I understand the delta wing was chosen because of the supersonic cruise (like the Concorde), and canards were added to reduce the approach/landing speed. But canards may be used without delta wing (e.g. Focke Wulf F-19, Soukhoï Su-47, Rutan Voyager,...), so I don't understand why the canard wing configuration is not used among commercial aircraft.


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    $\begingroup$ Would it be helpful to add an image of the mentioned aircraft? $\endgroup$
    – dalearn
    Commented Dec 8, 2017 at 19:02
  • $\begingroup$ The FW-19 "Ente" was designed exactly for the purpose of testing wether a canard is the better choice for a commercial transport airplane. As it turned out, it wasn't. That settled the discussion and newer designs merely confirmed what had been found out back then. $\endgroup$ Commented Jun 13, 2020 at 7:15

3 Answers 3


Short answer: Canards make most sense with negative static stability and high maneuverability. Commercial aircraft don't need either, so a conventional layout works best.

For a statically stable aircraft, the conventional layout gives most efficiency with sufficient damping. Static stability requires that the forward lifting surfaces create more lift proportionally to their size than the rear surfaces. Here is an answer to a related question.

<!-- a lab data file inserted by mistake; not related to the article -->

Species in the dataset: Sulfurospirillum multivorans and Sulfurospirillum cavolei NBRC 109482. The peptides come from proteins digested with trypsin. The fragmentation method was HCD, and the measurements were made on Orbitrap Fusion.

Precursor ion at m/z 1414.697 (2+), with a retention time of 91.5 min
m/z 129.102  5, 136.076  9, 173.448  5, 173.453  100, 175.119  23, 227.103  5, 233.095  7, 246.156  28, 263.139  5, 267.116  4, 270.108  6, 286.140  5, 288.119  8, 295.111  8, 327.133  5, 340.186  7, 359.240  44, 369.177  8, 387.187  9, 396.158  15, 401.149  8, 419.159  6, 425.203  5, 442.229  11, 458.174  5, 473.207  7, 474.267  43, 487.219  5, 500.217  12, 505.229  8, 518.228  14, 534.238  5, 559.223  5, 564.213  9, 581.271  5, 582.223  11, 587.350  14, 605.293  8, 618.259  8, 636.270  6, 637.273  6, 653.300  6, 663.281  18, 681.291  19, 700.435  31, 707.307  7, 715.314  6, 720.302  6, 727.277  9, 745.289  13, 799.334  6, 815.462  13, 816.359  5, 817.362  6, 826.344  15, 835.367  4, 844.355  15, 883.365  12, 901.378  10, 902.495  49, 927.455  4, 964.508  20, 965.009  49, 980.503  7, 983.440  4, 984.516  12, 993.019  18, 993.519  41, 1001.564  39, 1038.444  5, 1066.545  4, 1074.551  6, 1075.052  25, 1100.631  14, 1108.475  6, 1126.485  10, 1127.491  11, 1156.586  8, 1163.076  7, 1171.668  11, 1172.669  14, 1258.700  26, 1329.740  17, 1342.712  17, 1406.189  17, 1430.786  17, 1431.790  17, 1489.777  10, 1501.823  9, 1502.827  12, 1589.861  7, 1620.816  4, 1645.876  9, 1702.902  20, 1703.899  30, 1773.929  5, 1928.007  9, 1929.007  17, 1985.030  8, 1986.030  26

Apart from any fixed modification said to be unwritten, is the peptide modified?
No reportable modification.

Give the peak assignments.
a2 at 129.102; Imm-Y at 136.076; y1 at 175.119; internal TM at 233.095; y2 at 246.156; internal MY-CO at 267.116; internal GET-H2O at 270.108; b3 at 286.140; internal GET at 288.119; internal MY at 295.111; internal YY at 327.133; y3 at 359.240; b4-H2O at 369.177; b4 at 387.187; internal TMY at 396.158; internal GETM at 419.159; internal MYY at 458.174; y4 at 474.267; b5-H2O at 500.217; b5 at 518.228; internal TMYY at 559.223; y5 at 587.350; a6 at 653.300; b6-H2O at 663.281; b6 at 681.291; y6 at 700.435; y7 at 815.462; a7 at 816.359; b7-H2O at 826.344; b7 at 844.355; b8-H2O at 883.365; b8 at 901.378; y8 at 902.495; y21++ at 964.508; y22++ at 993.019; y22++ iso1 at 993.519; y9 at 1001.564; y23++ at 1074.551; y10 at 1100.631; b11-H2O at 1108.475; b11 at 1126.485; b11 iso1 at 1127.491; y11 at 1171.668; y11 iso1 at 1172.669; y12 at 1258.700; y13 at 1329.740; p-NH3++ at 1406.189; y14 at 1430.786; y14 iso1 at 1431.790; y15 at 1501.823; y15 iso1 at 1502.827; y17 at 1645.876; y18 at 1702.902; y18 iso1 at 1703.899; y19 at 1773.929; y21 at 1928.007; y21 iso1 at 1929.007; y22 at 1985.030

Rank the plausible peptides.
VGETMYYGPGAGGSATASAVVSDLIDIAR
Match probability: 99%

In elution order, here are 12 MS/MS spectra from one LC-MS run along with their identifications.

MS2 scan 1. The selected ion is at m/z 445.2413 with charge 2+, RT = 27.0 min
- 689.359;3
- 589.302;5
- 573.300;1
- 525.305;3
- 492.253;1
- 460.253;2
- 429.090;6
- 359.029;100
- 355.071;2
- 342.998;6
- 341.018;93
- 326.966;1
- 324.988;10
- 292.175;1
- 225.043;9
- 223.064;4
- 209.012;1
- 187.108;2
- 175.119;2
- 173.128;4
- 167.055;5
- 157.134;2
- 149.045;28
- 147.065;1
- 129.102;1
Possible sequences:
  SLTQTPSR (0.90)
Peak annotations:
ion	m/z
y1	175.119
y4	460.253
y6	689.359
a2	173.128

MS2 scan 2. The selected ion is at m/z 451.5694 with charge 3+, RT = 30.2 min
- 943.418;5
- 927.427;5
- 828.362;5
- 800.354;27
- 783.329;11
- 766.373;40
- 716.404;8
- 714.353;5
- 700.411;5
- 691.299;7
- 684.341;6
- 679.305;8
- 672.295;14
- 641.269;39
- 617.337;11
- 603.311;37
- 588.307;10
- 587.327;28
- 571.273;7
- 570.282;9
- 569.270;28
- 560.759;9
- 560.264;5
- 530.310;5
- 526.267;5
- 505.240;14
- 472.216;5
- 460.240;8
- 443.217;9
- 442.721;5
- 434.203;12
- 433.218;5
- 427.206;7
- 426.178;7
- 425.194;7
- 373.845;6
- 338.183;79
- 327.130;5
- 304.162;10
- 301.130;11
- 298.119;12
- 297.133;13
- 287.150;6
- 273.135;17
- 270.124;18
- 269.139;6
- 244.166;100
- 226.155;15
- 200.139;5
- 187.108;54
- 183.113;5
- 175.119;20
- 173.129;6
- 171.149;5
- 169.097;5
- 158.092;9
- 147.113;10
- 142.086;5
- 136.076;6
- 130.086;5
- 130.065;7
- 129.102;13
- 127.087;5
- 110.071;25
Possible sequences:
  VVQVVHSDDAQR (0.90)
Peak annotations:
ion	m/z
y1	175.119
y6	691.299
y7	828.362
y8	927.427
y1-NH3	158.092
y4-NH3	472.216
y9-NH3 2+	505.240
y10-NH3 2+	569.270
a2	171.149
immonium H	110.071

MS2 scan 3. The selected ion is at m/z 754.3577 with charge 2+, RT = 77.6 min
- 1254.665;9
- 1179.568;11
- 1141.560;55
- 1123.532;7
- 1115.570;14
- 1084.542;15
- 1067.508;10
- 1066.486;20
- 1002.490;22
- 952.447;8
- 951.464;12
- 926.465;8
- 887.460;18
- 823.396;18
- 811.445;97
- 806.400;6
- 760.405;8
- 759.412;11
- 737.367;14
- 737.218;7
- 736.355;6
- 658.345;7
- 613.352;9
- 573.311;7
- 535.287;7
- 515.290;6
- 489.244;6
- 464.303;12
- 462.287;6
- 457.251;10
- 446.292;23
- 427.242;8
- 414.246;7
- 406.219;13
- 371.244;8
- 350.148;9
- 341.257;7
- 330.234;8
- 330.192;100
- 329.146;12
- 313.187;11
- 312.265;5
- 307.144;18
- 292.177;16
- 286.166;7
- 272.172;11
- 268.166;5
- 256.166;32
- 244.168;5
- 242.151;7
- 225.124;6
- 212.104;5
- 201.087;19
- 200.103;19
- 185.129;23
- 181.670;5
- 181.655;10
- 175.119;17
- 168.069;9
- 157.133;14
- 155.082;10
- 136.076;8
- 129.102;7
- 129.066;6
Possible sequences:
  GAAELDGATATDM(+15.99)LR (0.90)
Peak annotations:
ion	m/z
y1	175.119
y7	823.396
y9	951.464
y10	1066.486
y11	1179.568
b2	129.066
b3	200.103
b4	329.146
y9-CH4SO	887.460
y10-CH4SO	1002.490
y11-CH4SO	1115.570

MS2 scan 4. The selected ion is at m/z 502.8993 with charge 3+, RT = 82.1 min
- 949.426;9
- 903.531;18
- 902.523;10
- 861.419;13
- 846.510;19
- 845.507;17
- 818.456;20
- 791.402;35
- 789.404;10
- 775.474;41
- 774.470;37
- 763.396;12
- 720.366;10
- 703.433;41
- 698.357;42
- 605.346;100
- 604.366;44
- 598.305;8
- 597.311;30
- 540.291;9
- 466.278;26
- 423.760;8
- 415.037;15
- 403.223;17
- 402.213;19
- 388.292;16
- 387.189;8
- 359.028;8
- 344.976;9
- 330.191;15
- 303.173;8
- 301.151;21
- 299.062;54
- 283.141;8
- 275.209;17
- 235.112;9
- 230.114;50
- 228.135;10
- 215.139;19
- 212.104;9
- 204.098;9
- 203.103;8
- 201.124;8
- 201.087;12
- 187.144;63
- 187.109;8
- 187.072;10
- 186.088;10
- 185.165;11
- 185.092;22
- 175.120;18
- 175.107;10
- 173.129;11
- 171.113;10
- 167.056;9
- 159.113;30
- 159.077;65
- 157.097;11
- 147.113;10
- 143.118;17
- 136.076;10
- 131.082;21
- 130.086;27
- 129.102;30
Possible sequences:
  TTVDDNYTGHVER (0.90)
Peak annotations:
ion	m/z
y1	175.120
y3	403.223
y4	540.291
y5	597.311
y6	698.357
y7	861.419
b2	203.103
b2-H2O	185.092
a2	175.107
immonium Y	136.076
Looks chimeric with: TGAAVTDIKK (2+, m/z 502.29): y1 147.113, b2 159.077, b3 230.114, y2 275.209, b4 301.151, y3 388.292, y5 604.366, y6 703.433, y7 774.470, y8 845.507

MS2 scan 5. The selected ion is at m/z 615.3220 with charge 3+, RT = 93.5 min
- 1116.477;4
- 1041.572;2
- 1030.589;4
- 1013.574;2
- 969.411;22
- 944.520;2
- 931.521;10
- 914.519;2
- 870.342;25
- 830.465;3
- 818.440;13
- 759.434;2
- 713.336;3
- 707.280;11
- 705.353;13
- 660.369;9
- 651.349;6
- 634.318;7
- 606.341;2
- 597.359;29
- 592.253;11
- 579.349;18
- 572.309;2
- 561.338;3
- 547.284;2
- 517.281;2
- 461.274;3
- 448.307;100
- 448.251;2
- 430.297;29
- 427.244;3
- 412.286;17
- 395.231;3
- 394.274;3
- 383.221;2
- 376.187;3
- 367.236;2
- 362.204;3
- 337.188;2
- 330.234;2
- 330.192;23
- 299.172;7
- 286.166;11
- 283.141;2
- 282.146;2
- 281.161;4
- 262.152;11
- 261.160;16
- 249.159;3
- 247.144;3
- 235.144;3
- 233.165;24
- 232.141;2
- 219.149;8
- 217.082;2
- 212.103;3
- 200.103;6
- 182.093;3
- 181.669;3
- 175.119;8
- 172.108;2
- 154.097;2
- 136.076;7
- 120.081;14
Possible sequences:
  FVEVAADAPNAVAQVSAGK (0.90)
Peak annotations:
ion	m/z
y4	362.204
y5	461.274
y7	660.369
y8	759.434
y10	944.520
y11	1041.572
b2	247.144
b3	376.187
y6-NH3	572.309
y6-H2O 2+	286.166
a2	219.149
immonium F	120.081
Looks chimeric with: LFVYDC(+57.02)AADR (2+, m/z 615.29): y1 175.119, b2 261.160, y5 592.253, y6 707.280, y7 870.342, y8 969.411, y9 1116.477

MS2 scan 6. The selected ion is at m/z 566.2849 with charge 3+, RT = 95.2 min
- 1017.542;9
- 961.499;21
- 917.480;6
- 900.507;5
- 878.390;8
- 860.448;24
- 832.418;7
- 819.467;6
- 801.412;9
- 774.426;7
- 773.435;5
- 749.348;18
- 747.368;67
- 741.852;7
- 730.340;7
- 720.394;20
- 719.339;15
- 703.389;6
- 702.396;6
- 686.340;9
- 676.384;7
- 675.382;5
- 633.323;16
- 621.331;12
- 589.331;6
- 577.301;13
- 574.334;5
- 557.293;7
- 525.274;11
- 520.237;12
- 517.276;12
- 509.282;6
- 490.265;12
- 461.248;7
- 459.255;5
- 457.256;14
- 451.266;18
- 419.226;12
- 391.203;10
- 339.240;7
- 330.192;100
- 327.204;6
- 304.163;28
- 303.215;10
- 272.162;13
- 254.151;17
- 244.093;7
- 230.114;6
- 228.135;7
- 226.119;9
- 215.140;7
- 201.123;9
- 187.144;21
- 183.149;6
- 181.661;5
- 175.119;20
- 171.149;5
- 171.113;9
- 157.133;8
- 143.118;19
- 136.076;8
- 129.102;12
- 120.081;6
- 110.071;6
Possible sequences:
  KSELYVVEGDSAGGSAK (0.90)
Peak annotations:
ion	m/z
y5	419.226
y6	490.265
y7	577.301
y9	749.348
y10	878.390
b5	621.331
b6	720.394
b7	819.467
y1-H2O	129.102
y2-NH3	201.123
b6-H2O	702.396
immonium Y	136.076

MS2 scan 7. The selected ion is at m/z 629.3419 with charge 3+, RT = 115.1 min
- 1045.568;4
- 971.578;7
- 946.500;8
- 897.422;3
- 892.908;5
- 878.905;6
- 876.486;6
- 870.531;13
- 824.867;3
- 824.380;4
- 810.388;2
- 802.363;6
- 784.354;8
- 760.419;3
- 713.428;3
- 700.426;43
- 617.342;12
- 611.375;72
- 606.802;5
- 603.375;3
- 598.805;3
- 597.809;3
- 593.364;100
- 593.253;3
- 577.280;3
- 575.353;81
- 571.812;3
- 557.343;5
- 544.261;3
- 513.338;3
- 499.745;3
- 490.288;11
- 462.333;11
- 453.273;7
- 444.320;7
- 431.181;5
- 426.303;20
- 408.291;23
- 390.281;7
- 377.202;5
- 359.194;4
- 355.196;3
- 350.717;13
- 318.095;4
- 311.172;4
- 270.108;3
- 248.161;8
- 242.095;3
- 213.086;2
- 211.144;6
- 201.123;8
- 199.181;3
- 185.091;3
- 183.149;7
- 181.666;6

You want the airplane to return to the original flight attitude if it has been disturbed, say by a gust or a jolt on the stick. This can be done by creating proportionally more lift with the forward surfaces (= the wing in a conventional configuration) than with the rear surfaces (= the wing in a canard configuration). Say the jolt pitches the aircraft up. Now the aerodynamic forces should change in a way which increases lift proportionally more on the rear surfaces, so the aircraft pitches down and returns to it's original attitude. By distributing lift the way I mentioned above, the same change in angle of attack on both forward and rear surface will create a proportionally higher lift increase on the rear surface, making the aircraft (statically) stable.

That requires that one of the (mostly) two surfaces is not contributing as much to lift creation than it could. You want this surface to be the smaller one of both, so the whole configuration can create as much lift as possible at a given speed. A canard would be a poor choice for a commercial airplane, because the big wing would now fly at a fraction of it's potential.

Once you shift the center of gravity back to improve maneuverability, things get different: Now the rear surface is creating proportionally more lift, so the smaller surface should go in front. Voilá, a canard!

Now add forward sweep, which will make the wing tips twist to higher angles of attack when lift is increased, and you get a really responsive aircraft (but need to be careful not to overstress it!). This was done on the X-29 and the Berkut.

As jwenting pointed out, the canard on the Tu-144 was not a control surface, but should be considered a detached slat of sorts. Also, by adding some lift ahead of the wing it allows to lower the wing flaps in slow flight, increasing the lift potential of the main wing while maintaining the location of the center of gravity and stability.